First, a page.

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At least four Palestinians died during an Israeli air strike on a three-floor house in the city of Rafah, southern Gaza, this morning, Reuters reported citing witnesses.
The Associated Press reported following intense bombardment of Gaza overnight:
BREAKING: Senior Palestinian official offers 24 hour truce in Gaza, says he's also speaking for Hamas.
Former foreign secretary Sir Malcolm Rifkind has called for tougher sanctions to ensure Russia changes policy in eastern Ukraine, describing previous measures against Vladimir Putin "pretty useless".
"When you get into the situation of preventing them having access to financial markets, preventing high quality technology exports to their energy industry, that goes to the very heart of the Russian economy," he told BBC Radio 4's Today programme.
Sir Malcolm said world leaders must make clear to Mr Putin that he needs to leave the Ukrainians to "resolve their own problem", by ceasing to provide military equipment and other support to separatist rebels.
However, he described Nick Clegg's call for Russia to lose hosting rights to the 2018 World Cup as "pretty amateur", adding: "A heck of a lot is going to happen between now and then."
The Duke of Cambridge and Prince Harry showed off their football skills at a leisure centre in Glasgow today.
The royals joined a group of youngsters to play a game of five-a-side football, where they were seen jostling each other for the ball.
Rating William and Harry's skills, one observer said: "They were saying they were rubbish but they're not too bad."
The Government is consulting on plans to ban overseas-only advertising of jobs, by legally requiring employment agencies to seek applicants for posts in Britain.
New plans to restrict the number of JobCentre Plus vacancies automatically advertised on an EU-wide employment portal will also be floated.
Home Secretary Theresa May said: "We are building an immigration system that is fair to British citizens and legitimate migrants, but tough on those who abuse it or flout the law.
"The Immigration Act is a landmark piece of legislation that will make Britain a less attractive place for those who come here for the wrong reasons, and allow us to remove more people when they have no right to remain."
David Cameron has called for an "unconditional, immediate, humanitarian ceasefire" in Gaza to bring a halt to more than three weeks of violence which has claimed the lives of about 1,100 Palestinians and 55 Israelis.
Speaking during a visit to Slough, Berkshire, Mr Cameron said: "What we're seeing is absolutely heartbreaking in terms of the loss of life.
"The pictures that everyone has seen on their television screen are really heart-rending and everyone wants to see this stopped, so an immediate unconditional ceasefire, that is what is required."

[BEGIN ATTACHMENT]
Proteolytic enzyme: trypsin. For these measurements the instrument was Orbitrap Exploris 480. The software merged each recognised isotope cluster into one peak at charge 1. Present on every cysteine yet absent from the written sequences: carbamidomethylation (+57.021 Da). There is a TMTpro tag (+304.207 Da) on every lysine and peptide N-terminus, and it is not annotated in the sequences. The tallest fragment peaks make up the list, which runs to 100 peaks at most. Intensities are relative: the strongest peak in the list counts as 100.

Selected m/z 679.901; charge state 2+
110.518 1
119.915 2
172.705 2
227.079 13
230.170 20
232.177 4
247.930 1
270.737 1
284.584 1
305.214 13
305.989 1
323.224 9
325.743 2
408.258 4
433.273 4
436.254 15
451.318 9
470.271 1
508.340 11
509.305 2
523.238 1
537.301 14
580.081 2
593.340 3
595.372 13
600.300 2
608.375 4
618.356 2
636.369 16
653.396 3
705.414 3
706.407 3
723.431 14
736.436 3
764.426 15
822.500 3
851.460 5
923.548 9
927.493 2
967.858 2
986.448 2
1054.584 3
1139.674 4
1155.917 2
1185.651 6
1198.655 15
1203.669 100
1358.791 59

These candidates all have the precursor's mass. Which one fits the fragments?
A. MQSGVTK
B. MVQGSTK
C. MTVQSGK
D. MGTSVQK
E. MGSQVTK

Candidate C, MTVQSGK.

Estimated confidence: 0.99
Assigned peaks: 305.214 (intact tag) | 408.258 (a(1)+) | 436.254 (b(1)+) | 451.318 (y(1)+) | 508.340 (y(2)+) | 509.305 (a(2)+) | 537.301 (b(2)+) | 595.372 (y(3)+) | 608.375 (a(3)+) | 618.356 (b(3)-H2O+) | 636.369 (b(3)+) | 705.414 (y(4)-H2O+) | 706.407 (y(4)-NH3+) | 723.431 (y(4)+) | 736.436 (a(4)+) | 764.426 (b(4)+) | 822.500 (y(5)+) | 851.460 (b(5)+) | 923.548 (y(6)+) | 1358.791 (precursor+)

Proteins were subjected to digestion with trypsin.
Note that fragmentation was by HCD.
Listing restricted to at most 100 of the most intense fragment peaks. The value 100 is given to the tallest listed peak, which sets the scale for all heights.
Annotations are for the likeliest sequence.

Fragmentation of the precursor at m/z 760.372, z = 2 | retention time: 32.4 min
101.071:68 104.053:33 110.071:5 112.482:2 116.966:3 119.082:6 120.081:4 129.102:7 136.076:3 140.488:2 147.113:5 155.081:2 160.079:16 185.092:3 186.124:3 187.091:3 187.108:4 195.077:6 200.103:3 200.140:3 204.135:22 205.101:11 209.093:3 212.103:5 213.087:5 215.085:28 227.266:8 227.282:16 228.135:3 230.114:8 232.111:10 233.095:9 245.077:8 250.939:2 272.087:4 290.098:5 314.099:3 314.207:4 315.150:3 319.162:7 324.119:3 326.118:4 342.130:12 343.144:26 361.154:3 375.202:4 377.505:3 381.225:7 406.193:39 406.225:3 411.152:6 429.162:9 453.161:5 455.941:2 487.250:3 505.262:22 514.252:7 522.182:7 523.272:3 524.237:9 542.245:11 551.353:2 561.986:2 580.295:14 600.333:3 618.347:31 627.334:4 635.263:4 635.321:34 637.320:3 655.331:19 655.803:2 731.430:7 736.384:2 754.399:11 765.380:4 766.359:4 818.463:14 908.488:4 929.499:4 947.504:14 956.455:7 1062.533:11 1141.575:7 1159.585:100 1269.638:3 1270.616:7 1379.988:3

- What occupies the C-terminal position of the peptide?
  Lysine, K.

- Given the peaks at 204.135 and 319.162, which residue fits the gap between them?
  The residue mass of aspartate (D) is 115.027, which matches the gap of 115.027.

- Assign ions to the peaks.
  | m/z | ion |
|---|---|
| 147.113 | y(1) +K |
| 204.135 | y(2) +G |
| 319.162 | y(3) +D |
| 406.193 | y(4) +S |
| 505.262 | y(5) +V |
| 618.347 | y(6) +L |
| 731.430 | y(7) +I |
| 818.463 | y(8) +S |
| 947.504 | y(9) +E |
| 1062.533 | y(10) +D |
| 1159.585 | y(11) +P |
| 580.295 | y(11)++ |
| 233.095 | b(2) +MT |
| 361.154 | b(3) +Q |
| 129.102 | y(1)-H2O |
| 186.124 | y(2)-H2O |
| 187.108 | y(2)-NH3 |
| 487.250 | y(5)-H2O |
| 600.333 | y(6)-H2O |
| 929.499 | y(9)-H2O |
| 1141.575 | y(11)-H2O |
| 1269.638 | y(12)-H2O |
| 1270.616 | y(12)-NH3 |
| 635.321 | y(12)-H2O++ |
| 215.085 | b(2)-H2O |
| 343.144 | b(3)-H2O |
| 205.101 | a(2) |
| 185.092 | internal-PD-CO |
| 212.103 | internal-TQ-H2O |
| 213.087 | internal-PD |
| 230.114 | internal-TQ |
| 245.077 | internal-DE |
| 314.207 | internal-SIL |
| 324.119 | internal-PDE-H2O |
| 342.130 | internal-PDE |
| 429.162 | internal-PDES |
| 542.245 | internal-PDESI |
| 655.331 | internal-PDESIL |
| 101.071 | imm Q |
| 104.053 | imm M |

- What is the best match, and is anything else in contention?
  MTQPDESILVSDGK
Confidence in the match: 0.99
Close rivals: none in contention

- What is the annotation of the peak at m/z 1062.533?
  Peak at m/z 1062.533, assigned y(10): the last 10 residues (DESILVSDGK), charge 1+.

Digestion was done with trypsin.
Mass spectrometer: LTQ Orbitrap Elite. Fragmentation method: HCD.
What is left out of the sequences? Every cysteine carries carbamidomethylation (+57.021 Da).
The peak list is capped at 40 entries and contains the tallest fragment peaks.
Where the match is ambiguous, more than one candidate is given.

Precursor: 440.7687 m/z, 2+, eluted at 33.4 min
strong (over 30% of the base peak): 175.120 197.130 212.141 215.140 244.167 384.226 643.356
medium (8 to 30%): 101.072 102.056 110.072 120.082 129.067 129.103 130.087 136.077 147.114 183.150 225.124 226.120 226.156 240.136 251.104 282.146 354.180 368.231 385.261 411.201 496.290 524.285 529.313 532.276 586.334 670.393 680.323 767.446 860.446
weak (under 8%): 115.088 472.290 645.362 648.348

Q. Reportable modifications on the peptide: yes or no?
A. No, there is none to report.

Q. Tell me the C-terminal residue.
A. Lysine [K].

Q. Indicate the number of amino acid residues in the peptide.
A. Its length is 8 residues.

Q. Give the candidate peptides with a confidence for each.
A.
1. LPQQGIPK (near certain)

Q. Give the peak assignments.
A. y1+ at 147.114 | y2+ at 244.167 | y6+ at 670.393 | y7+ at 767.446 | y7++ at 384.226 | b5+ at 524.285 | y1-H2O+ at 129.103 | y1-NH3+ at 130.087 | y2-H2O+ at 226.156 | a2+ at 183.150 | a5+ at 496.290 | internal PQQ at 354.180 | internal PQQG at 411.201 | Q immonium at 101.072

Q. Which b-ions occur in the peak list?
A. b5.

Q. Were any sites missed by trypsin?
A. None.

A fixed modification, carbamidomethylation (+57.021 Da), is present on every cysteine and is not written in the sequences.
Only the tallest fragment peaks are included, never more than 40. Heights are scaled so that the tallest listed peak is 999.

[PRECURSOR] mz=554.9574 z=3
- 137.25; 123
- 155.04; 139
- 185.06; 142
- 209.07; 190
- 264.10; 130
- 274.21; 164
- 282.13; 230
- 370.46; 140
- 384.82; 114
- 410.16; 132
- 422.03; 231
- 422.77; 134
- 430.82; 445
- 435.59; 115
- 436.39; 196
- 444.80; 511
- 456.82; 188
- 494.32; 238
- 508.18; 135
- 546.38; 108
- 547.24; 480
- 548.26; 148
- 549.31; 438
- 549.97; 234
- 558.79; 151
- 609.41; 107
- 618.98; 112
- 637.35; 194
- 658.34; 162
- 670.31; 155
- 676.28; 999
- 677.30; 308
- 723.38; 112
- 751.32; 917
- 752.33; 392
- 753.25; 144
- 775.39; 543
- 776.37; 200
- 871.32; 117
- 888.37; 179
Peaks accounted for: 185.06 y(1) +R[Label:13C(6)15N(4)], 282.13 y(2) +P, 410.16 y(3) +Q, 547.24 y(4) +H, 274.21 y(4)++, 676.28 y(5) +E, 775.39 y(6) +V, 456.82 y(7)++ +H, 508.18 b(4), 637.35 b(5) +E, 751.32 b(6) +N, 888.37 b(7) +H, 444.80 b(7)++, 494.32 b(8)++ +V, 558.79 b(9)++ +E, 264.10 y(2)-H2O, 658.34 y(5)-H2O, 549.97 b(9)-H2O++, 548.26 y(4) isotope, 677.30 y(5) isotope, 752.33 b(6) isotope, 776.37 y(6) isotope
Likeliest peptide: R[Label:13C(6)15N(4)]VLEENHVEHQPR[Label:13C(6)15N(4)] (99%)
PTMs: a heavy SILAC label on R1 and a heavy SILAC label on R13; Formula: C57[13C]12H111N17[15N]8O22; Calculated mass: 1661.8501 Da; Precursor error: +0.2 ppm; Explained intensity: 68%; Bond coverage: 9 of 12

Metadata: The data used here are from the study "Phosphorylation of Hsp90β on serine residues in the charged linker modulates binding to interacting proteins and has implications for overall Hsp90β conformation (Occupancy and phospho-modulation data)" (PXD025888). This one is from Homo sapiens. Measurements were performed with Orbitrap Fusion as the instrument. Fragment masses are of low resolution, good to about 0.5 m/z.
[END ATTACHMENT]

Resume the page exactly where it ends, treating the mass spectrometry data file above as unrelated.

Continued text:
The Prime Minister made clear that he blames Hamas, the political movement which controls Gaza, for the outbreak of the current rounding of fighting, saying: "Hamas must stop attacking Israel with rocket attacks. That is how this started. It's completely unjustified and they need to stop as part of the ceasefire."
Prince Harry tried his hand at boxing in Glasgow today, as day six of the Commonwealth 2014 Games got underway.
The Prince - who later joined his brother the Duke of Cambridge in a game of five-a-side football - arrived at the Gorbals Leisure Centre to meet young people training.
Prince Harry was yesterday captured in a "royal photobomb" of a selfie taken by New Zealand officials.
Heads of global aviation firms will meet today to discuss potential changes to airspace plans following the downing of Malaysia Airlines flight MH17 over east Ukraine.
The meeting, hosted by the International Civil Aviation Organization (ICAO), is likely to hear calls for wider international powers to intervene when a country fails to monitor threats to its airspace.
The Malaysia Airlines crash occurred after Ukraine left open air corridors that lay within the range of the missile blamed for destroying the jet.
Airlines, represented by International Air Transport Association, will tell the meeting they urgently need improved access to "neutral information" to help them make decisions on where to fly, an industry source said.
"Some countries will never, ever say there is a problem with their airspace even if there really is a problem with their airspace," the source added. "This does not make it easy for airlines."
Four teenagers who sent racist and threatening tweets to former footballer Stan Collymore have been spoken to by police.
But Staffordshire Police said it had been unable to trace other abusive users after Twitter failed to pass on their details.
The ex-Liverpool player, who received the tweets between January and May, praised the police force for their response to the abuse.
"Cannock and Staffordshire Police have been exceptional. It's Twitter refusing to give info. Twitter, beyond UK law. For now," he tweeted on Monday.
The British Red Cross has released pictures of its international staff evacuating people from Khuzaa in southern Gaza yesterday.